import ipdb
ipdb.set_trace()
assert out == "Hello World!\n"

Python unittest __del__ behaviour wrt modules

I'm writing a Lua wrapper and the highest level of abstraction calls lua_close in it's __del__ method. As far as I can tell every test of this passes except the setuptools test (i.e. regular unit testing works, unit testing w/ setuptools does not). Am I doing something wrong, or is there a bug in setuptools/unittest?
My setup.py:
from setuptools import setup
setup(name="PyLua",
version="0.1",
description="A cffi based lua package.",
packages=['lua'],
author="Alex Orange",
author_email="crazycasta#gmail.com",
license="AGPLv3",
test_suite='test',
)
My lua/lua.py:
from math import sin
class Test(object):
def __del__(self):
print sin(1)
My test/lua.py:
from __future__ import absolute_import
import unittest
def load_tests(loader, tests, pattern):
suite = unittest.TestSuite()
tests = loader.loadTestsFromTestCase(RealCodeTestCase)
suite.addTests(tests)
return suite
class RealCodeTestCase(unittest.TestCase):
def setUp(self):
from lua.lua import Test
self.L = Test()
def testCallStuff(self):
self.assertEqual(1,1)
My test2.py:
import unittest
import test.lua
suite = unittest.TestLoader().loadTestsFromTestCase(test.lua.RealCodeTestCase)
unittest.TextTestRunner(verbosity=2).run(suite)
Results of python setup.py test:
running test
running egg_info
writing PyLua.egg-info/PKG-INFO
writing top-level names to PyLua.egg-info/top_level.txt
writing dependency_links to PyLua.egg-info/dependency_links.txt
reading manifest file 'PyLua.egg-info/SOURCES.txt'
writing manifest file 'PyLua.egg-info/SOURCES.txt'
running build_ext
testCallStuff (test.lua.RealCodeTestCase) ... ok
----------------------------------------------------------------------
Ran 1 test in 0.001s
OK
Exception TypeError: "'NoneType' object is not callable" in <bound method Test.__del__ of <lua.lua.Test object at 0x7fa546ccc350>> ignored
Results of python test2.py
testCallStuff (test.lua.RealCodeTestCase) ... ok
----------------------------------------------------------------------
Ran 1 test in 0.002s
OK
0.841470984808
P.S. Python is CPython-2.7
It appears you can prevent this from happening by providing an explicit tearDown in your test:
class RealCodeTestCase(unittest.TestCase):
def setUp(self):
from lua.lua import Test
self.L = Test()
def tearDown(self):
del self.L
def testCallStuff(self):
self.assertEqual(1,1)
I don't really know why the error occurs, but since the tearDown method prevents the error, my guess is that behind the scenes, setuptools implements its own variant of tearDown, which clears a bit too much, including imports, such as the from math import sin.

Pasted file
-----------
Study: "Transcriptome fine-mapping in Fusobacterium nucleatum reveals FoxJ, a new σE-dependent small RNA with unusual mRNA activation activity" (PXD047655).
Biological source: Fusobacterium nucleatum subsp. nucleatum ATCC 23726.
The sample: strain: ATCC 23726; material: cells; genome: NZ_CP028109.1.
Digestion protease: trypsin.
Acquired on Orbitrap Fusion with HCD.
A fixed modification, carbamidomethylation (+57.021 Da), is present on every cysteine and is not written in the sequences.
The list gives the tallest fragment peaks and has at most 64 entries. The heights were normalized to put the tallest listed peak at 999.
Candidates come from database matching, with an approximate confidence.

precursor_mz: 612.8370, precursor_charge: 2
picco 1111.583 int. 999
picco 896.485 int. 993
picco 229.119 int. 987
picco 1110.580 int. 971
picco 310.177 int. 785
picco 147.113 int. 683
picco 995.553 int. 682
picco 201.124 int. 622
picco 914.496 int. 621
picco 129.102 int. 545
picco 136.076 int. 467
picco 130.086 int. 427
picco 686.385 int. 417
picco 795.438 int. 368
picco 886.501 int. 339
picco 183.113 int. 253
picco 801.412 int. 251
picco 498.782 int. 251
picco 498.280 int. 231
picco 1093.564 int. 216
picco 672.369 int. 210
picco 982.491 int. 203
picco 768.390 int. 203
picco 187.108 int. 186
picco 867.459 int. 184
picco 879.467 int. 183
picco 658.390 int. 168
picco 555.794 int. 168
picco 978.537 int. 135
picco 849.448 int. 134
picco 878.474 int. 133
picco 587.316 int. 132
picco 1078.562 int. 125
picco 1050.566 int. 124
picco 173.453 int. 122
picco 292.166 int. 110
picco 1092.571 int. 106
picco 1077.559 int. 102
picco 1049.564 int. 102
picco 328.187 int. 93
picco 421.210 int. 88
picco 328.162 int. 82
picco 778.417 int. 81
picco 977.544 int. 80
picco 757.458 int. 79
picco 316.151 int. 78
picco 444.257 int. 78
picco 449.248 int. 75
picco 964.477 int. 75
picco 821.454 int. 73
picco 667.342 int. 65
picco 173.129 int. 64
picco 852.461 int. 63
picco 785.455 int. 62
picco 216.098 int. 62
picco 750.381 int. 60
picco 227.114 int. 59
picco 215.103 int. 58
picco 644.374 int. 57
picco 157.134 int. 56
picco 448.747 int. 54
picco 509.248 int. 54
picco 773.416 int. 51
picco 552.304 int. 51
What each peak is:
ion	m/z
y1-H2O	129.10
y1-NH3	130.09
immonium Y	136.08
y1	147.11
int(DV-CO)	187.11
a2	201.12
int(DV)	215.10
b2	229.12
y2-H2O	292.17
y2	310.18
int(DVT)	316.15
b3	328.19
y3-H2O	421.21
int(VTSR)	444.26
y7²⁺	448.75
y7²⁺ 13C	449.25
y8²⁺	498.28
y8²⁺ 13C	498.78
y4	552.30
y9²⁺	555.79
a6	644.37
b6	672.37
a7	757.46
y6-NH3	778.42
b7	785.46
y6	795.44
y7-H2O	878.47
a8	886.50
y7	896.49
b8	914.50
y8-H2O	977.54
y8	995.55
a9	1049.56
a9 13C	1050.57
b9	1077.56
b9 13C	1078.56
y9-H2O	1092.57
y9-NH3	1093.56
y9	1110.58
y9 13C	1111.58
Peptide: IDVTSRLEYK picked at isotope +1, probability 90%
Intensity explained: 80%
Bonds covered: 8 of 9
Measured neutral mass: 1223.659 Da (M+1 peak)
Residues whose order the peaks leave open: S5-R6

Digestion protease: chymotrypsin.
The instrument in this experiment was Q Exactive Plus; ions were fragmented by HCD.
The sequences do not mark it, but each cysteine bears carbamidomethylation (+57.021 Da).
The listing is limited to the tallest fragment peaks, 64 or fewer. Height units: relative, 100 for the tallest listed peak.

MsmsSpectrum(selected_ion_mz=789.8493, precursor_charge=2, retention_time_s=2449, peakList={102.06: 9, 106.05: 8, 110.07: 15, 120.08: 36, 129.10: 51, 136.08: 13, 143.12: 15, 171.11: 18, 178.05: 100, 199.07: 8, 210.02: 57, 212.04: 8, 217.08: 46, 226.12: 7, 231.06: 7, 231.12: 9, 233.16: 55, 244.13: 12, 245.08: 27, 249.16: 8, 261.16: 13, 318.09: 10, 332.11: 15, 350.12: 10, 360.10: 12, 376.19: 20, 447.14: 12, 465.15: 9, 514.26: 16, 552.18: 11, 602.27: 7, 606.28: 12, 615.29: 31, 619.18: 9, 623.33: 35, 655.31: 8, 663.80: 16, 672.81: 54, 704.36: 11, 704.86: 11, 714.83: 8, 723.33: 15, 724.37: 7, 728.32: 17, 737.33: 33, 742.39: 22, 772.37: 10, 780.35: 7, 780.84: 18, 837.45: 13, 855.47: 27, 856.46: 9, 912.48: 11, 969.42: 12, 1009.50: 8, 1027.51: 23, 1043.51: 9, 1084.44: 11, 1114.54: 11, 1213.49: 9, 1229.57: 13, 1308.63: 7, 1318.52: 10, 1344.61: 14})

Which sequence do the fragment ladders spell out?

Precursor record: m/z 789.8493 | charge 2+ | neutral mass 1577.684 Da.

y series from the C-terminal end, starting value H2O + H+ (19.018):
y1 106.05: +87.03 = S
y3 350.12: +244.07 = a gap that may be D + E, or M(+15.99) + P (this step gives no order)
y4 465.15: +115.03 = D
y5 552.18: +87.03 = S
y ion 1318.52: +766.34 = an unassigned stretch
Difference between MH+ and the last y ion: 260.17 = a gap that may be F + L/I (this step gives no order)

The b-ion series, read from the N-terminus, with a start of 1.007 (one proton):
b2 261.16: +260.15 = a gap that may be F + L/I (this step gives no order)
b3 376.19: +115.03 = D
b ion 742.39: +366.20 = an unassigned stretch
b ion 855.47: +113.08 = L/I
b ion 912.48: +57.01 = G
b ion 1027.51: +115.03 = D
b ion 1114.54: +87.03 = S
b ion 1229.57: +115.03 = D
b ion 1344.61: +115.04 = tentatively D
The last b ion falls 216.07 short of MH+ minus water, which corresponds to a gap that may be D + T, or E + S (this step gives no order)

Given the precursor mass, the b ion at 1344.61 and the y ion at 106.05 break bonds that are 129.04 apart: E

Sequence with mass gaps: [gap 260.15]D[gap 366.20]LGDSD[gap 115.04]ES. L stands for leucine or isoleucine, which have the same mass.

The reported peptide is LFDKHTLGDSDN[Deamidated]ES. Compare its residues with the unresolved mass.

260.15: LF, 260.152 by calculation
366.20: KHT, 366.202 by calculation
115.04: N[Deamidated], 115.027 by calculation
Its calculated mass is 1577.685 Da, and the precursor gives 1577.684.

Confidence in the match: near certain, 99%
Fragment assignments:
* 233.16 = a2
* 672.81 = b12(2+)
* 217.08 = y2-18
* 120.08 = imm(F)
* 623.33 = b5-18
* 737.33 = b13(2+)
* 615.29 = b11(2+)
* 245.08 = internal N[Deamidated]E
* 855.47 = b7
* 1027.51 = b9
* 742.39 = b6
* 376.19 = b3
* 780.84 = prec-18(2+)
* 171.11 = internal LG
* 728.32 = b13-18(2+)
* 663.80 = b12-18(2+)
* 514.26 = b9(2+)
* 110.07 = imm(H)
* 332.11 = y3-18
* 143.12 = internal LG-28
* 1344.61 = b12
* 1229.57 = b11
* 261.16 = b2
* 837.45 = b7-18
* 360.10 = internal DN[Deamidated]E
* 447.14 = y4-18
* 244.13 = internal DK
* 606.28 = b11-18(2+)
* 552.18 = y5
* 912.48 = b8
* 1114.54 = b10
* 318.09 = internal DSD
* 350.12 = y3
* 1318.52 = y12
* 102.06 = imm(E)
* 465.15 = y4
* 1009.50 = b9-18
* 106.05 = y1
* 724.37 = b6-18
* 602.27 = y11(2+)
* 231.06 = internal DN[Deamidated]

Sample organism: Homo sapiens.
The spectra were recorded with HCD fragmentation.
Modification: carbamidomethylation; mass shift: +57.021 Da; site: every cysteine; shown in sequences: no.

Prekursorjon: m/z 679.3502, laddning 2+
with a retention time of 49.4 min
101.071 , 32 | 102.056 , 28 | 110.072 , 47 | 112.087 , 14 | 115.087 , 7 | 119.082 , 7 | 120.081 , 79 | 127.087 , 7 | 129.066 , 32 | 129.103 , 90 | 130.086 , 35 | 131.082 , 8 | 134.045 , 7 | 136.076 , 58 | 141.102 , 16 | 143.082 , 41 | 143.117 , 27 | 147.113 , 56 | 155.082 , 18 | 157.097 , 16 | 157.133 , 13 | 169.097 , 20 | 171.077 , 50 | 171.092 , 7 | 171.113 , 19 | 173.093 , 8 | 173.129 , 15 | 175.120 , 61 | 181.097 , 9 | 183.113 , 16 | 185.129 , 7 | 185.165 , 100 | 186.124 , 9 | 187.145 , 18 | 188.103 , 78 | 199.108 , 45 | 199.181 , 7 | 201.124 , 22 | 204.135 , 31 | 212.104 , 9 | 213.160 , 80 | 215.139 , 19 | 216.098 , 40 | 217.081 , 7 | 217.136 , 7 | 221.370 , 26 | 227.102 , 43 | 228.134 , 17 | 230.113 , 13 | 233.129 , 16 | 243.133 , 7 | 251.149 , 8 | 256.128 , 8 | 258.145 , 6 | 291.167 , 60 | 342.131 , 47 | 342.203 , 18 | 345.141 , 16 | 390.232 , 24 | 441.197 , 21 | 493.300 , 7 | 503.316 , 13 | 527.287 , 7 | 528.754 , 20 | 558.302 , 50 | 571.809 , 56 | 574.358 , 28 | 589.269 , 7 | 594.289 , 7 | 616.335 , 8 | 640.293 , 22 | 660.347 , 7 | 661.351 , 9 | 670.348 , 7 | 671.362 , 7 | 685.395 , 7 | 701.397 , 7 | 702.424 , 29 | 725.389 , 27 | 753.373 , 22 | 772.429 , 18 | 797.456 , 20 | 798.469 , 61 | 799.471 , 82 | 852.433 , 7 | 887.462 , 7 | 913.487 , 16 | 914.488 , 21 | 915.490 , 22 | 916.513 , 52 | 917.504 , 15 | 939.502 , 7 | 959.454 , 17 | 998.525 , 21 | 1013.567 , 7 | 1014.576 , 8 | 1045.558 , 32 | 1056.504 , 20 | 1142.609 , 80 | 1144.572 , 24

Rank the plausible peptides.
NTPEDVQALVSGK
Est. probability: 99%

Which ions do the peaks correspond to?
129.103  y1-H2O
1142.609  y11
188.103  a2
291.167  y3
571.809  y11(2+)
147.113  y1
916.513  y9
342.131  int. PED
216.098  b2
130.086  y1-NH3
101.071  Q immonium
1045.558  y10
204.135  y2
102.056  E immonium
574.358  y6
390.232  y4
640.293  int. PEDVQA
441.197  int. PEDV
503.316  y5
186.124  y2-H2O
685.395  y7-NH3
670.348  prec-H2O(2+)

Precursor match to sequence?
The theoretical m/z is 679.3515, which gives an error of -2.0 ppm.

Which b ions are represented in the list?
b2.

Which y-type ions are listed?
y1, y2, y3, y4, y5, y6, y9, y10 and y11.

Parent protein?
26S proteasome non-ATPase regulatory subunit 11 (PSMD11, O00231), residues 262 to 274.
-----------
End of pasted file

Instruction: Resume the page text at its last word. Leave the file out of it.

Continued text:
The error message indicates sin can't be called, since while the name exists, it has been turned into a None. I can only guess this happens somewhere in that tearDown method implemented by setuptools.

How to exit the script in unittest test case

Here is a sample script that checks for a precondition in the very first test case and my intention is to abort the script if the precondition is not met.
#!/usr/bin/python
import unittest
import sys
class TestMyScript(unittest.TestCase):
def test_000_prerequisite(self):
a = 0
if not a:
sys.exit()
return
def test_001_test1(self):
print "Inside test 1"
return
def test_002_test2(self):
print "Inside test 2"
return
if __name__ == "__main__":
unittest.main()
However, the sys.exit() only exits from the individual test case of the suite. It doesn't exit the whole script.
I understand that unittest treats each test case individually which is why any exceptions caused by any testcase are handled by the test runner and it proceeds to the next test case.
But I want the script to kill itself, how do I do that?
Here is the output of my script:
./temp.py
EInside test 1
.Inside test 2
.
======================================================================
ERROR: test_000_prerequisite (__main__.TestMyScript)
----------------------------------------------------------------------
Traceback (most recent call last):
File "./temp.py", line 9, in test_000_prerequisite
sys.exit()
SystemExit
----------------------------------------------------------------------
Ran 3 tests in 0.000s
FAILED (errors=1)
My guess is that I have to mess around with TestRunner and kill the script if a test case returns some signal. But not sure how to really achieve it.
Here is the answer:
Stop testsuite if a testcase find an error
Here is the change I need to make when calling unittest.main(). The failfast keyword argument stops the script after the first failure.
if __name__ == "__main__":
unittest.main(failfast=True)
p.s. failfast keyword argument is only available for python 2.7+
p.p.s. you can also use failfast on unittest.TextTestRunner()